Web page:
Dance Marathon Fights Recession, Raises $917K

Matt Spector and Brian Rosenthal

Updated March 8Check out The Daily’s DM blog for full coverage of the 30-hour event.

With more dancers than ever, two new emcees and a new venue, Dance Marathon 2009 rocked its way to a fundraising total of $917,834, about $16,000 less than last year’s record-breaking total.

Dance Marathon’s primary beneficiary, Project Kindle, a foundation that holds camps for youth effected by HIV/AIDS, received $576,470. DM gave their secondary beneficiary, the Evanston Community Foundation, $64,052.29.

Brett Avila, Project Kindle’s midwest regional manager of programs and development, was one of the recipients of the check during DM 2009’s final block.

“All I could see were all these people looking at me with this pure, altruistic, wanting to change the world look,” Avila said. “There was no word to describe it, it was just a feeling. It was awesome.”

This year, more than 1,000 dancers registered to participate in Dance Marathon – for DM 2008, 750 dancers registered.

The 30-hour marathon was held in a tent on the East Lawn of Norris University Center. During last year’s DM, dancers were split between Norris’s Louis Room and a smaller tent on Norris’s South Lawn. Before DM 2008, Dance Marathon was housed only in the Louis Room.

The annual philanthropy event raised the bulk of its money during one of the worst economic recessions in American history. Finance Committee Co-Chair Peter Koelsch said the recession was a concern for his committee, but added he was still pleased with the final total.

“The economy got some people worried,” the Weinberg senior said. “We probably, obviously, lost some donors or sponsors, but at the same time I think overall we fared pretty well. In a better economy, would the total have been higher? Probably. But we’re pretty happy with it. Very happy, actually.”

In the fundraising competition, the combined group of Zeta Beta Tau and Delta Gamma philanthropies raised $101,713, besting the large groups by about $70,000. The medium group award went to the combined efforts of Kappa Alpha Theta and Sigma Phi Epsilon, and Jones Residential College won the small group competition.

Communication senior Lauren Berry raised the most money of any DM committee member and the pair of SESP senior Cameron Combe and Weinberg senior Margaret Chernin won the couple competition.

The majority of the more than half a million dollars donated to Project Kindle will go toward the purchase of their own camp site, Avila said. The foundation currently rents sites for its camps. An additional $100,000 will be allocated to local HIV/AIDS education.

The plan is to name the site’s main building after DM, Avila said.

“I’ve never seen a more dedicated group of students do anything,” he said.

Project Kindle campers like 16-year-old Danny said they couldn’t have predicted the grand total.

“It was crazy how much money we raised,” Danny said.

The campers spent time on stage at various points throughout the event, and celebrated on center stage for the last half hour.

“It made me and everybody else feel like we were celebrities,” Danny said. “It made us feel that we had people that had our back.”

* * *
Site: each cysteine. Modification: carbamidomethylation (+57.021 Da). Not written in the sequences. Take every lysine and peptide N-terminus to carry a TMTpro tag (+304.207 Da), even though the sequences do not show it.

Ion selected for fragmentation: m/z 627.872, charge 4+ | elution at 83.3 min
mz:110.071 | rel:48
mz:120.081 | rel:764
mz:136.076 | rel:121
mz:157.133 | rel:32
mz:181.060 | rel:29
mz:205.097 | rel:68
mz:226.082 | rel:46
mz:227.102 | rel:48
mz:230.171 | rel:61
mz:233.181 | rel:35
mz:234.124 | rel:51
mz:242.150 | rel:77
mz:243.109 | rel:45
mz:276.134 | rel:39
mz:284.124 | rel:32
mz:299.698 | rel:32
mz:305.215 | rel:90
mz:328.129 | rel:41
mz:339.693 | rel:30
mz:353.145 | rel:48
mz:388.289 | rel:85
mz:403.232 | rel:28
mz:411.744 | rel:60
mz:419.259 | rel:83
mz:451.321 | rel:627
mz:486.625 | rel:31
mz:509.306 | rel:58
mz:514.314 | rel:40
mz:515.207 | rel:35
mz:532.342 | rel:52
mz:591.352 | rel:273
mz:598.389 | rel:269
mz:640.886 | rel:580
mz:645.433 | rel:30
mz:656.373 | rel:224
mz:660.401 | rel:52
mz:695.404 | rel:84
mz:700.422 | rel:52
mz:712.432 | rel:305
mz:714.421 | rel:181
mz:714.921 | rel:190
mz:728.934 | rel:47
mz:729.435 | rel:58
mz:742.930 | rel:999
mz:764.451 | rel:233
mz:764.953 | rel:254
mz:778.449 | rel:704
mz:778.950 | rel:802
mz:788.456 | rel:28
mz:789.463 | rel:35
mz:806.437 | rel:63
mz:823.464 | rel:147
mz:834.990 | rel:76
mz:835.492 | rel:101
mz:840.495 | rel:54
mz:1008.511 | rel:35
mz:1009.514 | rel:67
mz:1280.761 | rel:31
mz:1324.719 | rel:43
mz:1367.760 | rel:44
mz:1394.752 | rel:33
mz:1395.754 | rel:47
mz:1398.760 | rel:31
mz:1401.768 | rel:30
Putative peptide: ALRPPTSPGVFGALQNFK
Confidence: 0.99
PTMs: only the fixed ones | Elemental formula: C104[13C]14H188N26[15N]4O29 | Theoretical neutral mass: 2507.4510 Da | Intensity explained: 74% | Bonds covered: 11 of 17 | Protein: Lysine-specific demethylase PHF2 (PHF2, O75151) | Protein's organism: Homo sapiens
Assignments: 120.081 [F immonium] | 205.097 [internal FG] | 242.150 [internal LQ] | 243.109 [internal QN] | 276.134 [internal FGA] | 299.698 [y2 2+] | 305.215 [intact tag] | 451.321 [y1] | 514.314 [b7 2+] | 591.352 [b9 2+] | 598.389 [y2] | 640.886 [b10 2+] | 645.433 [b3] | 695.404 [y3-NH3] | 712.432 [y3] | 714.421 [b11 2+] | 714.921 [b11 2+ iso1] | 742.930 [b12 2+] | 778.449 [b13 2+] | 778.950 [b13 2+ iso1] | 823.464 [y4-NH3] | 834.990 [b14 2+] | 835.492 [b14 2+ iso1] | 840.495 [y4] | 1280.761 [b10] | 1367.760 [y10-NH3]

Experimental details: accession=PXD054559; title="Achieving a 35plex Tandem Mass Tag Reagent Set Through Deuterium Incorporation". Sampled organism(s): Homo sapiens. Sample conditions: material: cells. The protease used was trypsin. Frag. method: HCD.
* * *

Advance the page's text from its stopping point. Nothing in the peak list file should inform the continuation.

Many of the campers were Project Kindle ambassadors, getting the opportunity to get to know the DM executive board and members of the NU community.

This year’s Dance Marathon also featured two new emcees: Benjamin Singer, a Communication junior, and Scott Olstad, a Medill junior and Daily staffer. The pair replaced Todd Johnson, Medill ’08, and Adam Welton, Communication ’08, or TnA, who had emceed the event for the past four years.

During the event, Singer and Olstad urged dancers to stay hydrated, recycle and keep dancing. Singer said he was deeply affected by the Project Kindle ambassadors’ stories, which he said left him in tears several times.

All the kids have such a positive outlook on life despite what it’s given them, or maybe because of what it’s given them,” he said.

The emcees said they saw the “big picture” of DM.

“We really are changing the world a little bit at a time,” Singer said. “Helping people really gets people motivated to do anything. It was heartwarming.”

During the ninth block, Welton and Johnson made a surprise appearance and led the crowd in a rendition of Beyonce’s “Single Ladies.”

DM executive board members, including Public Relations Co-chair Carley Ribet, worked to make DM responsive to the needs of dancers and committee members. Last year’s final block was marred by two medical emergencies, and Ribet said the executive board took extra precautions this year to make Norris University Center and the tent safe for dancers, committee members and visitors.

“We got great feedback from dancers,” the Medill senior said. “We were able to keep Norris as our home, which was important to us. And everybody was safe and everybody was happy and that’s what matters to us.”

This year, a female Alumni & University Relations and Public Relations committee member suffered a seizure on Saturday afternoon. She was taken to Evanston Hospital for treatment. Details are forthcoming.

McCormick sophomore Nick Renold said his favorite moment of the night was “the reactions of the beneficiaries and sharing it with all of the thousand people.”

“I was pretty emotional just seeing how bit of an effect it had on the beneficiaries,” he said. “I definitely want to do it next year and I want to raise more so that we’ll get to $1 million.”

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Disclosure: Brian Rosenthal is a member of the Dance Marathon Special Events Committee. Matt Spector is a member of the Dance Marathon Public Relations Committee.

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